It wasn't that long ago when Samsung's (OTC:SSNLF) smartphone prospects seemed unstoppable. The company built a high-end smartphone lineup with the ubiquitous Android OS that rivaled Apple's (NASDAQ:AAPL) iPhones in both the software and hardware elements.
But Samsung's smartphone season has changed from a blissful summer to a near-dead winter. The company misjudged demand for the Galaxy S6 Edge and profits plummeted as a result. To help curb the tide, Samsung dropped the price of its flagship lineup by up to $100. Meanwhile, Apple's tightened its grip in the high-end smartphone market and Chinese vendors have taken business away from Samsung in the low-end segment.
To drag its mobile division back to brighter days, Samsung made a leadership change this week when it named D.J. Koh the new head of its mobile division. The move is more than just a restructuring around new leadership, though -- it's a calculated step toward software and services in an ever-more-crowded hardware market.
The software savior
Koh will take the mobile reins from J.K. Shin, who was in charge of Samsung's boom-and-bust mobile era of the past few years. Koh brings with him years of experience as Samsung's chief of mobile research and development, where he helped oversee the company's Samsung Pay service and its Knox enterprise security offering.
Koh's hiring is a reflection of Samsung's need to set itself apart from a plethora of Android devices flooding the low-end smartphone market, and a suffocating amount of iPhone sales in the high-end market.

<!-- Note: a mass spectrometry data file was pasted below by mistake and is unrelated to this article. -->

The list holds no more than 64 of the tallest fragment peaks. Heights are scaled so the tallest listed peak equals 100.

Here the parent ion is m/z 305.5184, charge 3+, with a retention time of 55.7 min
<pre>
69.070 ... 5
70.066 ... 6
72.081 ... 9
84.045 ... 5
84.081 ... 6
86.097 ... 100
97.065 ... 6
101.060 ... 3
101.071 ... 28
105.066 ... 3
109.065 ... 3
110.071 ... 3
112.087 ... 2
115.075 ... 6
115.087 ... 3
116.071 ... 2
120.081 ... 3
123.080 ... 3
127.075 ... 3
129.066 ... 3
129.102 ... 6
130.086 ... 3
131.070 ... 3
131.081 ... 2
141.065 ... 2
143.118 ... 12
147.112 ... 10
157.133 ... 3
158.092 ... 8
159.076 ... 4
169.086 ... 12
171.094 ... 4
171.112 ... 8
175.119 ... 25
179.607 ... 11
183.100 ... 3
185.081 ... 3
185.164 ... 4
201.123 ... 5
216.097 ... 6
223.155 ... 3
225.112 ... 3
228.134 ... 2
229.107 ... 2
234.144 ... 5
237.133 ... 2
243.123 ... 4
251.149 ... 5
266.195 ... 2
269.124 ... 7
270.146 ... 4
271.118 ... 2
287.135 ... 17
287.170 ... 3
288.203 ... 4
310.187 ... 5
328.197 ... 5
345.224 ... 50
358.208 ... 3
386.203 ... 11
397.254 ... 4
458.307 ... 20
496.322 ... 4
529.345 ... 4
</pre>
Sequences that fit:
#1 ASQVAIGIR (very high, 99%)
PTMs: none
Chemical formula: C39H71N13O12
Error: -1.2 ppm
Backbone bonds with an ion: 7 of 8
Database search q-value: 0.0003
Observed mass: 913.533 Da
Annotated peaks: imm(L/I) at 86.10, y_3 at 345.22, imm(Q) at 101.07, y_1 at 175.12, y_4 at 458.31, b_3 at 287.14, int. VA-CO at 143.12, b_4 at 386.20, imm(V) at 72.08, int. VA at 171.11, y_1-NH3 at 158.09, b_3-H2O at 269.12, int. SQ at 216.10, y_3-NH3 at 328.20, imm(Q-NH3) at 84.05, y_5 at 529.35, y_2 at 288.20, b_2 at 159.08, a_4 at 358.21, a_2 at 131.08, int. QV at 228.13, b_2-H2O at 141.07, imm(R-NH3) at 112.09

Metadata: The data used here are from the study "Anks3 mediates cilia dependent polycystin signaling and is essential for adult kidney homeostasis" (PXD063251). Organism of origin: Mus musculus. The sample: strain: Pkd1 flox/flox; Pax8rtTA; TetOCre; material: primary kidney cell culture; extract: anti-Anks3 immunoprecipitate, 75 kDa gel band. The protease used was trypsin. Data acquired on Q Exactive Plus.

While Samsung's smartphone shipments are still strong -- in the third quarter the company out-shipped Apple and Huawei combined, taking about 24% of global smartphone shipments -- it's likely of little solace to Samsung. The company used to bring in 40% of all global smartphone profits, but now scrapes by with just 14%. Meanwhile, Apple rakes in 92%.
Samsung hasn't made it through that global revenue percentage plunge unscathed. In 2013, the company's smartphone division brought in about 66% of Samsung's total revenue, but that percentage now sits at 32%.
Focusing on software and services may help to reverse this trend, but it won't come easy. Samsung now needs to set itself apart from other Android devices by adding new services like Samsung Pay, but how exactly it'll do that at this point is still unknown. It's not likely the company would make a drastic move like trading in the Android OS for its own homegrown Tizen software (at least not for its high-end Galaxy S lineup).
But even if it is able to rise above the Android masses with new software and services, it's not likely that any of those new offerings will help the company take on Apple at this point. Apple currently sets the standard for both high-end hardware and software, and does a bang-up job combining the two together. That's something Samsung will never be able to match because it doesn't have full control over Android.
Samsung's smart to reposition its focus on software and services as Android competition becomes more fierce. But if it's looking to best Apple in the software game, then Samsung's underestimating Apple's unique ability to pair its own hardware and software together.